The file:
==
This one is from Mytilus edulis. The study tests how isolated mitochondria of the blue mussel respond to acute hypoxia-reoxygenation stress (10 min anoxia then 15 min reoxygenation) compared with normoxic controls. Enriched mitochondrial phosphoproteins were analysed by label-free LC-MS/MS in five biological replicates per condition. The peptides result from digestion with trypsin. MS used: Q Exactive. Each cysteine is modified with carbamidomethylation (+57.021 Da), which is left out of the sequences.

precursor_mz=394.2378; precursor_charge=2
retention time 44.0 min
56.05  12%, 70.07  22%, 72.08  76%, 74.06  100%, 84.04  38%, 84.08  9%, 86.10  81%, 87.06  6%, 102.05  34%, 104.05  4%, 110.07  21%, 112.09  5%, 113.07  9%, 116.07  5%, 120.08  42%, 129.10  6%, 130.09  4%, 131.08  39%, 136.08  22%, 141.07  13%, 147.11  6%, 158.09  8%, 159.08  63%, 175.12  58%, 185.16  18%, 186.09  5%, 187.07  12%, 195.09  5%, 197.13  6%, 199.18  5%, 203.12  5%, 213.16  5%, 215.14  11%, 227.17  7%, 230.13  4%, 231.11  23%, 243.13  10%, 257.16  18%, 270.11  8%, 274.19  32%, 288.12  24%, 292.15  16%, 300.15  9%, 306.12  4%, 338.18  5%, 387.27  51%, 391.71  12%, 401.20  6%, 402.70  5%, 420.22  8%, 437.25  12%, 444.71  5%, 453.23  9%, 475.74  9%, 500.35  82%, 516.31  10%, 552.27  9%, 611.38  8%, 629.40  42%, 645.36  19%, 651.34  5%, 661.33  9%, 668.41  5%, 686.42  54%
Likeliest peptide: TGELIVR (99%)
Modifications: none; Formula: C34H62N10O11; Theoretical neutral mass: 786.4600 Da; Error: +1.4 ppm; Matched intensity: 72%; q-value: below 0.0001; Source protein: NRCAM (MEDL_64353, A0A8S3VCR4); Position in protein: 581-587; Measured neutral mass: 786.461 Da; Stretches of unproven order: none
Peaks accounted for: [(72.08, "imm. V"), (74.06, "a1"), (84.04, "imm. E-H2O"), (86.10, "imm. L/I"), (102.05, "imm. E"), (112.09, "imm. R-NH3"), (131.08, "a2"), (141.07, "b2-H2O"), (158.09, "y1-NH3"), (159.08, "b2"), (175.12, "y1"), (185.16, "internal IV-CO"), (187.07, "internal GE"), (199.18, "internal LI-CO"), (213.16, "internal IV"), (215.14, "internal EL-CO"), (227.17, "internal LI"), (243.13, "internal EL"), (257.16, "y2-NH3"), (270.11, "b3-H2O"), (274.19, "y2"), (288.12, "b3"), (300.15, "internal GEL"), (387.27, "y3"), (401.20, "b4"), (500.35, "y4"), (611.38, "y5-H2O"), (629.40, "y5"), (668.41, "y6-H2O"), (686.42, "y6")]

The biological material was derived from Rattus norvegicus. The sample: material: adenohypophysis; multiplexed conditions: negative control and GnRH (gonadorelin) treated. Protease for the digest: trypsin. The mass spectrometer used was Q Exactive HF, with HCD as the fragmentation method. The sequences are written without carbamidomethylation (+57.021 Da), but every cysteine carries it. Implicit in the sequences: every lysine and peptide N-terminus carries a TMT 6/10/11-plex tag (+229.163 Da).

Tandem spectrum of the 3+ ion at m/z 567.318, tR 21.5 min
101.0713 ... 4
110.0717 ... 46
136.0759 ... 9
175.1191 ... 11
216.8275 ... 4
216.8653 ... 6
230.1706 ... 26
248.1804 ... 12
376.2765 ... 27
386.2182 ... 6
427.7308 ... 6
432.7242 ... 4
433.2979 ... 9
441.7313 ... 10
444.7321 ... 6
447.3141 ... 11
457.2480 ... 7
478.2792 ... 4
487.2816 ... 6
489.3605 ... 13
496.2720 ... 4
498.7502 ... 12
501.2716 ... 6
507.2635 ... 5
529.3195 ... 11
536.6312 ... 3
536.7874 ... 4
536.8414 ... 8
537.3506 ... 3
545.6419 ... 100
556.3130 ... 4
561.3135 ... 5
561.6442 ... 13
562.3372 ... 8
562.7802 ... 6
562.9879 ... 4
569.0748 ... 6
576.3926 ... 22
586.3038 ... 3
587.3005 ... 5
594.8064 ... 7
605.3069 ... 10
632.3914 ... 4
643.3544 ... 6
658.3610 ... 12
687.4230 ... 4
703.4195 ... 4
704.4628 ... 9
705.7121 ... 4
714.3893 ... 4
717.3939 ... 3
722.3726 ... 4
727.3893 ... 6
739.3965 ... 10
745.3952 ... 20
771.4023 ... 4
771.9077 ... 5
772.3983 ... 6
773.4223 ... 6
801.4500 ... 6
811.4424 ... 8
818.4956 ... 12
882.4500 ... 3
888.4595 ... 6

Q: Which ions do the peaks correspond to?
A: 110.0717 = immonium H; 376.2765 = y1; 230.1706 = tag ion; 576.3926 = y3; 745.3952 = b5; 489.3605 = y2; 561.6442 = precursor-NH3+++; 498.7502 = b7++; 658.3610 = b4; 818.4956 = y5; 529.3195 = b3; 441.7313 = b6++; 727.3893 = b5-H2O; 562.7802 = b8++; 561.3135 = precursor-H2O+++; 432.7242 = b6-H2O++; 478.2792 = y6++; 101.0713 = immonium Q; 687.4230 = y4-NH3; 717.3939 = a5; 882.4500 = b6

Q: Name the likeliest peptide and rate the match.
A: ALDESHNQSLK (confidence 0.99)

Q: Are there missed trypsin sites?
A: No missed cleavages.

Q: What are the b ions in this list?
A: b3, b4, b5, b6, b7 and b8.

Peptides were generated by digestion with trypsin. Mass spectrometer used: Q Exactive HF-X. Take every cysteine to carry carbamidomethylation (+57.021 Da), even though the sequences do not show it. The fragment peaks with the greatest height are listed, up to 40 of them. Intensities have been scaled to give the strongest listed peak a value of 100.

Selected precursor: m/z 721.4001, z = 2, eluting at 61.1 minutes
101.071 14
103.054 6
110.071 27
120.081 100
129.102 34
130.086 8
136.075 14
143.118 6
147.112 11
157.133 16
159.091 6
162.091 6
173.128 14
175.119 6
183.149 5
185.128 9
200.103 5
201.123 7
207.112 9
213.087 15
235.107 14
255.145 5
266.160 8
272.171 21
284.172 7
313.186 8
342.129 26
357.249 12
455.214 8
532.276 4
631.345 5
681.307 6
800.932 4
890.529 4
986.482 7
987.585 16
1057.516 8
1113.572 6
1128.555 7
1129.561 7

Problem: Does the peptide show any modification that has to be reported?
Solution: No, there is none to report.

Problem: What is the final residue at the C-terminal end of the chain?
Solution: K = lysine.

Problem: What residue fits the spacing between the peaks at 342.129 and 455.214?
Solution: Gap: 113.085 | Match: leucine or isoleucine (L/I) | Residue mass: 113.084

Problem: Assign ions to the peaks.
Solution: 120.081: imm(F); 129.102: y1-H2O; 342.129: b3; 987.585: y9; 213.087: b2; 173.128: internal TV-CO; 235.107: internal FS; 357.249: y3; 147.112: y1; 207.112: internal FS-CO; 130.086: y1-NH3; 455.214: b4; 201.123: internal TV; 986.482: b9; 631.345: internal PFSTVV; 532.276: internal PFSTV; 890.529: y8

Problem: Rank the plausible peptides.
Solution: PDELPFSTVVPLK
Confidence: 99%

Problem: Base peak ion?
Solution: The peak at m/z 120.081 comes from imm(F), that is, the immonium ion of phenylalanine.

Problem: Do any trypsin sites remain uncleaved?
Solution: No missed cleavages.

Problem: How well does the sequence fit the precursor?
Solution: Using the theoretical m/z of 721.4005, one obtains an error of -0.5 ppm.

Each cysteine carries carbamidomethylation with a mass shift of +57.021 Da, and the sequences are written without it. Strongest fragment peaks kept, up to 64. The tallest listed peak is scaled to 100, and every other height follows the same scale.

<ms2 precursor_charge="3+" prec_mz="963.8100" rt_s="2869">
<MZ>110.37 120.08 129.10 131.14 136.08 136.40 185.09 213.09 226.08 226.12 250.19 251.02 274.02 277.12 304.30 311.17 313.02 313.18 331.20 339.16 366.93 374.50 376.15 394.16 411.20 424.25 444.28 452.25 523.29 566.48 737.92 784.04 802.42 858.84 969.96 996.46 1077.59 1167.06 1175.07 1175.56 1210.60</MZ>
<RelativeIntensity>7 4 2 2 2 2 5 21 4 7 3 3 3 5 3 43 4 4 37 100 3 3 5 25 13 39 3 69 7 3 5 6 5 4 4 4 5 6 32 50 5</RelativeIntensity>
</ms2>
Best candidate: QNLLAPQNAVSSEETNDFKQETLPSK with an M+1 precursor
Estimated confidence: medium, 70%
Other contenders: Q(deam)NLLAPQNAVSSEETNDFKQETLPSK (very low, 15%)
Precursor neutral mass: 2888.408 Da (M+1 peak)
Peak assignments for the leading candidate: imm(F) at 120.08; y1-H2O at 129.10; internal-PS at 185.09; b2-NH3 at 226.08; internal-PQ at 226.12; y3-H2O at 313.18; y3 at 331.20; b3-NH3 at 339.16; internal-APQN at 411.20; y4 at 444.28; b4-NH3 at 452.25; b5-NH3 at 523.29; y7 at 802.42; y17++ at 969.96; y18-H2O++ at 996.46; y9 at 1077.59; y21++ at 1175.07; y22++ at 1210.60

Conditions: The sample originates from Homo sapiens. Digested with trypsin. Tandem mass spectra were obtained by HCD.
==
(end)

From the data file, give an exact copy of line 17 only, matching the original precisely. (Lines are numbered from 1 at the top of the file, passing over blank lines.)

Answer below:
248.1804 ... 12